It is sometimes claimed that date growing as a commercial fruit export stopped at the end of 70 CE, when the Second Temple was destroyed by the Romans. However, study of contemporary sources indicates that the date industry continued in Palestine throughout the Roman period and that, indeed, the Roman Imperial treasury collected a good deal of the profits. Asaph Goor in his 21-page article History of the Date through the Ages in the Holy Land never mentions any such Roman devastation of the date palms, but rather cites numerous contemporary accounts attesting to the continuing extent of date cultivation through the Roman period. Goor only detects a decline in date cultivation through the period of Arab rule and especially during the Crusades, when he notes that the devastation of the region was particularly hard on the palm plantations. However, despite this, extensive cultivation persisted in Jericho and Zoara, until the agrarian economy collapsed around the 14th century. Goor attributes this final decline to a change in the climate, and quotes several later travelers to the area as to the rarity of date palms, including Pierre Belon, who in 1553 scoffed at the idea that the region could have ever produced the bounty of dates reported in ancient sources.
A date palm is also featured on the ten-shekel coin of the New Israeli Shekel.
The book Plants of the Bible by Michael Zohary states: “The Hebrew word for the date palm is ‘tàmâr.’ . . . It became the Jews’ symbol of grace and elegance and was often bestowed by them to women.” For example, King David’s beautiful daughter was named Tamar.
Germination of 2000-year-old seed
During 1963-1965, excavations at Herod the Great's palace on Masada, Israel, revealed a cache of date palm seeds preserved in an ancient jar. They had experienced a very dry and sheltered environment for centuries. Radiocarbon dating at the University of Zurich confirmed the seeds dated from between 155 BCE to 64 CE. The seeds were held in storage for 40 years at Bar-Ilan University, Ramat Gan, until in 2005, the seeds were pretreated in a fertilizer and hormone-rich solution. Three of the seeds were subsequently planted at Kibbutz Ketura in the Arabah desert in southern Israel. Eight weeks later one of the seeds had sprouted, and by June 2008, the tree had nearly a dozen fronds and was nearly 1.4 m (4 ft) tall. By the summer of 2010, the sapling stood at about 2 meters tall.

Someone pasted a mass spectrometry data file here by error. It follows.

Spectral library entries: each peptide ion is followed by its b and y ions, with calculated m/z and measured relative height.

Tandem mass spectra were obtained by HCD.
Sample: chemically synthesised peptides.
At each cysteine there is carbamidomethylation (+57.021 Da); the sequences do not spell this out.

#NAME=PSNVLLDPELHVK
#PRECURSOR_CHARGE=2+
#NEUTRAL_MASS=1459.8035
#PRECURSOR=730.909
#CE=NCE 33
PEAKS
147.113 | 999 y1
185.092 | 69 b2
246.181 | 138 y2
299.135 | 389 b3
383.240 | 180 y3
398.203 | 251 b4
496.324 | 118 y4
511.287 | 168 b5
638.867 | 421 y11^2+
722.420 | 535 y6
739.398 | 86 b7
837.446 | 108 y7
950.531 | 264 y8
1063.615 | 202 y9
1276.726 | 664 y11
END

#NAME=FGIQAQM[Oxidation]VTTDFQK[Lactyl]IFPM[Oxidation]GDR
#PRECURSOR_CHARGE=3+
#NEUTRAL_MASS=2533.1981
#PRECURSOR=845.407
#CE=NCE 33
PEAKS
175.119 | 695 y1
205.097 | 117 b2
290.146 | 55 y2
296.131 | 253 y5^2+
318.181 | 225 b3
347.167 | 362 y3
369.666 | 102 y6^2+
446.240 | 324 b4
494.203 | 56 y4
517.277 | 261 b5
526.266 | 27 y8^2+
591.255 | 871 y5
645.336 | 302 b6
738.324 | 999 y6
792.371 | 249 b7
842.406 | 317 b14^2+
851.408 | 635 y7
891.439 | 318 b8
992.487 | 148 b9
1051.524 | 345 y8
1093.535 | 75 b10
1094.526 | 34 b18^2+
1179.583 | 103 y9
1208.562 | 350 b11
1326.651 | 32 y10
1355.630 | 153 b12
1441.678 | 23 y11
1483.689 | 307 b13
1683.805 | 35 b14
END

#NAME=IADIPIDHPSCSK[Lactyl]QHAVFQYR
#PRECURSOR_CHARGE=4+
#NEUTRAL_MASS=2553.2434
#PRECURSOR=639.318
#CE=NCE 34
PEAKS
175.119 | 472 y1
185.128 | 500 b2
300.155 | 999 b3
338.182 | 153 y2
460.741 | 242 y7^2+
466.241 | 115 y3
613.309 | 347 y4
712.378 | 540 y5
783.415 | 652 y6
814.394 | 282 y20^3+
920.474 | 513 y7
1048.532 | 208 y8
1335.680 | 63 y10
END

The plant was nicknamed "Methuselah," after the longest-lived character in the Bible. Methuselah is remarkable in being the oldest known tree seed successfully germinated, and also in being the only living representative of the Judean date palm, a tree extinct for over 1800 years, which was once a major food and export crop in ancient Judea.
Methuselah flowered in March 2011 and is male. The palm may be crossbred with its closest living relative, the Hiyani date from Egypt, to generate fruit by 2022.
When compared with three other cultivars of date palm, genetic tests showed the plant to be closely related to the old Egyptian variety Hayany (also Hiani, Hayani), 19% of its DNA being different, and an Iraqi cultivar (16% different DNA). They may have shared the same wild ancestor.
In addition to its honoured place in Judean history, the palm may contribute useful characteristics, such as environmental tolerance and disease resistance, to modern date cultivars.
Dr. Sarah Sallon, the head of the project, wants to see if the ancient tree has any unique medicinal properties no longer found in today's date palm varieties. “The Judean date was used for all kinds of things from fertility, to aphrodisiacs, against infections, against tumors,” she said. “This is all part of the folk story.”